Example: A family wedding where alcohol is to be served is coming up, you will be tempted to celebrate.

Plan: Bring a sober friend and your own soft drinks so you will not be made a spectacle or feel left out.

Name three high risk situations to you and set a brief plan.

If relapse does occur admitting and taking steps to prevent further issues is usually recommended.

Change often begins within post acute withdrawal syndrome watch for internal changes, which may carry:

  • Increased Stress
  • “Why bother?” Emotions & Thoughts
  • Change in Feelings
  • Mood Swings
  • Change in Behavior
  • Putting on a Facade
  • (Look good on the outside but feel terrible inside.)

Ideas which may be suggested for triumphing over post acute withdrawal syndrome:

  • Look for Balanced Living
  • Limiting Work to 40 Hours Per Week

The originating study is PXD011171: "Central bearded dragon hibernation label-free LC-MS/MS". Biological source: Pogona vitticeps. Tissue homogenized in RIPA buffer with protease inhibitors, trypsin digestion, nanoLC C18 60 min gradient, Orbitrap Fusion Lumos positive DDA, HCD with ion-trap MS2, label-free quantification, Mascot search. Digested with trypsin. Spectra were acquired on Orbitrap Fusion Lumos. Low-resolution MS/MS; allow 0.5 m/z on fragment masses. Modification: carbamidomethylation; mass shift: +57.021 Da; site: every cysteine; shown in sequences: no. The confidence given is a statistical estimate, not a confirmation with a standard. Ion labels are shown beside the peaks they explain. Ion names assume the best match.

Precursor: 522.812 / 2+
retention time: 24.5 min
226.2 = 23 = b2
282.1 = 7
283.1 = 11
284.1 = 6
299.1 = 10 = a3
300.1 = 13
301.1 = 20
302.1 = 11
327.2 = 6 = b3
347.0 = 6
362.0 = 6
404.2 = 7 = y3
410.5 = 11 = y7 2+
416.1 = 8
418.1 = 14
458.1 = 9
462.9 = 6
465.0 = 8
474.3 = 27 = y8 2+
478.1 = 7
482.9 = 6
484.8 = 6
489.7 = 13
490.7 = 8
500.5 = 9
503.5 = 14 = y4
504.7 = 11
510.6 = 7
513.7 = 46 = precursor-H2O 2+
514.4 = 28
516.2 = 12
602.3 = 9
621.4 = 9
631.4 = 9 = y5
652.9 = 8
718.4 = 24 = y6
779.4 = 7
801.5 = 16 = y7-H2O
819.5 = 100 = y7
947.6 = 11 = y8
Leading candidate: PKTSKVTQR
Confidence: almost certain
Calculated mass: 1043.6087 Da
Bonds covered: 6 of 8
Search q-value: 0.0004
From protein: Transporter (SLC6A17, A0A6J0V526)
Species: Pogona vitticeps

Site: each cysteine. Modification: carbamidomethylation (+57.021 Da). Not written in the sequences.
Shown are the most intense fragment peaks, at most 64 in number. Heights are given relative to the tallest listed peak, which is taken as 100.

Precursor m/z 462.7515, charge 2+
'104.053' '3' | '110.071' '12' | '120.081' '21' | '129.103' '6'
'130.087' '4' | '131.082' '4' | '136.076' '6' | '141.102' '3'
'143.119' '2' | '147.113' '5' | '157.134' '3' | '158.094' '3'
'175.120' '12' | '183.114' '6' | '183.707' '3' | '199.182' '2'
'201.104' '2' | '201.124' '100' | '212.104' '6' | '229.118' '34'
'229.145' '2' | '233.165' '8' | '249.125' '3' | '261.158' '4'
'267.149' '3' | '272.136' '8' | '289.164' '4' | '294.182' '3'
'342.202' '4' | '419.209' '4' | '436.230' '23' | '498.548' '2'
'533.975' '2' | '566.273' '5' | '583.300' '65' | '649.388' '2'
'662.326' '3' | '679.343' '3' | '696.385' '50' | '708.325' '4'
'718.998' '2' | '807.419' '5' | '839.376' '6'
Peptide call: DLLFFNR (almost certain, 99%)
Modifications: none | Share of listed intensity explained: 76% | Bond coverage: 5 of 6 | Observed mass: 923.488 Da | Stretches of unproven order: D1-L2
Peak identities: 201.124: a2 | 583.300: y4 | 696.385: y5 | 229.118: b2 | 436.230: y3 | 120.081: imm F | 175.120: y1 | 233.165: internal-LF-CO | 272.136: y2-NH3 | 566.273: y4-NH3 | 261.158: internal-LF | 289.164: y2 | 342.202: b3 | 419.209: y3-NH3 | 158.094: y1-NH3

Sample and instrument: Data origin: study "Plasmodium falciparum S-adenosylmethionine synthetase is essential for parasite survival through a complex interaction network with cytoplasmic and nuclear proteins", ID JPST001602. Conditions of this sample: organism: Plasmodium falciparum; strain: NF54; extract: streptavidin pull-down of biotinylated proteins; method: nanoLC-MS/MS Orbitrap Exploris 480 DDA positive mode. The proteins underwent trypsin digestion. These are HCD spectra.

• Maintaining Family Relationships
  • Continuing a Spiritual Connection
  • Education or New Learning
  • (Mental Stimulation)
  • Personal Time

Plans for calmness, sobriety and relapse prevention may include:

  • Saying the serenity prayer.
  • God grant me the serenity to accept the things I cannot change.
  • Courage to change the things I can, and the wisdom to know the difference.
  • Call a Counselor
  • Call Sober Friends
  • Jogging Around the Block
  • Eating Regularly
  • Prayer

“Stinking Thinking” in Post Acute Withdrawal

  • I don’t listen at AA and pass when it is my turn.
  • I get exhausted.
  • I don’t like eating regularly.
  • I have high expectations.
  • I think the dangers of drugs are overreacted too.
  • I get tired of this Higher Power stuff.

The Map to Relapse in Post Acute Withdrawal

  • Denial
  • Resentment
  • “I Don’t Care,” Attitude
  • Lack of Confidence
  • Drop Sponsor
  • Blaming Others
  • Lie on Purpose
  • Don’t Ask for Help
  • Eat & Sleep Irregularly
  • Associate with Chemically Abusing People
  • Begin to Relapse

Using Thoughts to Help Overcome Urges Might Include

  • “I can wait till tomorrow.”
  • Remembering some of the pain drugs, alcohol or substances have caused.
  • Thinking of the good attributes of sobriety.

Always ensure professional, licensed help is consutled. And, all health care professionals (physican(s), dentist, etc.) are made aware of and substance or addiction issue.